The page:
#1
I was in a band for a while but our drummer had to move.
These are some songs that we put together in guitar pro 4
Attachments:
completed.zip
#2
first song is rather cheesy punk sounding, but the last two were tight, seriously.
Im guessing the first was just some bs played, but the other 2 seem better organized and the lead parts are melodic. Im sure it sounds better being playing through real equipment, and not that midi sound, but the ideas are on point.

hit me with a crit. http://mthree.zdsquared.com/Files/Embossed.mp3

gabe
#3
OK, In The Sun. You have some ideas there but the rhythm is a bit stiff, at least the way GP makes it sound. I am sure played it could be made to groove.

The rhythm of the melody part needs some reworking. You have a lot of forced rhythmic movement; meaning that melodic fragments often begin, in this particular piece, on the strong part of the beat. This inhibits the natural flow of the melody with the rhythm. A good practice is to begin most prominant melodic parts on an anacrusis (upbeat). This will lend a more lyrical flow to the notes comprising the melody.

You begin the melody with a B moving to an A. The B falls right on the strong one beat of the bar. One thing you might want to try is shifting the placement of the tones such that the A lands right on that same beat (beat one of bar 5) with the B acting a pickup. Of course the same idea would help the eith note motive you are using too.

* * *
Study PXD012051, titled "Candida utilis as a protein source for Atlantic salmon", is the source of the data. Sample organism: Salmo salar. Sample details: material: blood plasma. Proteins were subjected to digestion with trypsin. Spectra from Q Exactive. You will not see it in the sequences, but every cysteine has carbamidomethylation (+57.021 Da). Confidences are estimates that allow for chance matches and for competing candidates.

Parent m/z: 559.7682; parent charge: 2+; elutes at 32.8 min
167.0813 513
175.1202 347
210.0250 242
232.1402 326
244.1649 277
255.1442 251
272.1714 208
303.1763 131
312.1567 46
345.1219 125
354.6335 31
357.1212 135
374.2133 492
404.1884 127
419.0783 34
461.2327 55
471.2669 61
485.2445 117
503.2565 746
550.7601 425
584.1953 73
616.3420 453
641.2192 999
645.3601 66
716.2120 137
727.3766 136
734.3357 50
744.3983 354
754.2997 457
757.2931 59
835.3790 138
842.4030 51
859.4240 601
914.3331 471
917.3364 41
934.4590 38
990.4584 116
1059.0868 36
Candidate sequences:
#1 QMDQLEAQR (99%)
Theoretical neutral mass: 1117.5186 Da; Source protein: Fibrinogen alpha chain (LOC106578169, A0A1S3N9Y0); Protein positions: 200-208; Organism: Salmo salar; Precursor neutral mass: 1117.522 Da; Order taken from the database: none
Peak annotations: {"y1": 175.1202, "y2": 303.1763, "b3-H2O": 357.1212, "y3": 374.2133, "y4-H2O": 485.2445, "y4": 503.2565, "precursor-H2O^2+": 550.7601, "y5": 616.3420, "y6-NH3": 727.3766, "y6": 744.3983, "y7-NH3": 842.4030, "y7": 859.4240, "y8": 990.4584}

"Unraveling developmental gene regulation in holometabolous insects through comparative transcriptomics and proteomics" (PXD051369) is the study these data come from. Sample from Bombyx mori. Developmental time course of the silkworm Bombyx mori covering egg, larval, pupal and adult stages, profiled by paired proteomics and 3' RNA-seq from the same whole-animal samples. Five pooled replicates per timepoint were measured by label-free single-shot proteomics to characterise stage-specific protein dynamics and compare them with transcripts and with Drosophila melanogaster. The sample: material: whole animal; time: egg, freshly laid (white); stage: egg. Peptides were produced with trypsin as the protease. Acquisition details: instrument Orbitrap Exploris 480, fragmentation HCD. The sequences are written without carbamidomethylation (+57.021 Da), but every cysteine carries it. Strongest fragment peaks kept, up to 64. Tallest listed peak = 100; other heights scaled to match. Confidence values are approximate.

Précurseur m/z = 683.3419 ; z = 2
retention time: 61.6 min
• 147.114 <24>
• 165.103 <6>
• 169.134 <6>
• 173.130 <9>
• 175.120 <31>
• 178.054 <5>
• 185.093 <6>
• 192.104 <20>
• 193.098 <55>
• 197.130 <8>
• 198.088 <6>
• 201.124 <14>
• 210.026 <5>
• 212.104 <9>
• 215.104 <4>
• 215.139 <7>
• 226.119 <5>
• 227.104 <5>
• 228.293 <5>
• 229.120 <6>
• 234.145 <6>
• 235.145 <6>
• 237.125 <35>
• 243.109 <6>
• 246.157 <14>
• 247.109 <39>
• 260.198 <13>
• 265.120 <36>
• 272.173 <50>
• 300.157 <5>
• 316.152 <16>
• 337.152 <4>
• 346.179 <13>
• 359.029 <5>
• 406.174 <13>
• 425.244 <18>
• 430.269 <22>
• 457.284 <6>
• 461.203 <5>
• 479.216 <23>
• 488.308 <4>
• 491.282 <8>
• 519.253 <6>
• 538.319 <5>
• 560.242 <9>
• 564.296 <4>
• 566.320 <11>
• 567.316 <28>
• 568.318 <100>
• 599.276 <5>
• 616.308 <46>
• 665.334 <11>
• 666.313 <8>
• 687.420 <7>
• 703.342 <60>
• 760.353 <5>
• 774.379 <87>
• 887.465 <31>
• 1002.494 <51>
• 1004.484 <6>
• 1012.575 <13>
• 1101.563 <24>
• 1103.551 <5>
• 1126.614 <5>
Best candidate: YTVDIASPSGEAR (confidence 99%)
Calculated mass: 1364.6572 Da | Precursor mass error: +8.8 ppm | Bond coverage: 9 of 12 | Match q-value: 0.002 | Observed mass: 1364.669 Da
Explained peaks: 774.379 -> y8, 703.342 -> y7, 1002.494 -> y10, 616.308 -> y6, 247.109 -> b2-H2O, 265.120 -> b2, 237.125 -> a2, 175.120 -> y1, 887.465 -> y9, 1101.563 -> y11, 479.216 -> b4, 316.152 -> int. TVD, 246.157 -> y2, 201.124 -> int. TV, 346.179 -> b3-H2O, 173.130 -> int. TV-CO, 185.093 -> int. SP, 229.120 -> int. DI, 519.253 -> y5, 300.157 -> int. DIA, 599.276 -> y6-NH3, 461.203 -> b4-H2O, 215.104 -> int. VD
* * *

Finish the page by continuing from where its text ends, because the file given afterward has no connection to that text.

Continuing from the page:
Or, if you wanted to retain the original harmonic implications implicit in these particular notes moving over the chords, then you leave your B on the beat, and ad an upbeat note right before it. Generally melodies tend to move from weaker to strong beats, with fragments ultimately resolving on the first beat of the final measure. Applying this principle here you would align the A on the strong part of the beat, in this case square on beat 3. Then it may be a good idea to extend the A over the bar line, but, you can't. Not without displacing the repition of the motive in the next bar. So in this case, unless you wish to move the entire reiterance of the motive over a whole bar, we need a new solution.

The final and, to me, best solution is to simply move the A to beat 3, and then move the B to beat 2. Then, the B acts like a pickup to the A, which is what it sounds to me like you were shooting for. This entire measure acts as an anacrusis to the next measure, so no pickup note is required, just jeep these two notes on beats 1 and 3.

Then you would of course go through and treat the entire composition in similiar fashion. The eighth note passages espcially could benefit from proper rhythic placement or the addition of an upbeat note.

Then, of course, you just cut it off, so I am assuming this is simply a piece of a song you are working on. If so it's a good start.

I mean no disrespect and hope that I am not to forward in this critique. You asked and I wrote what came to mind. I do not mean to offend.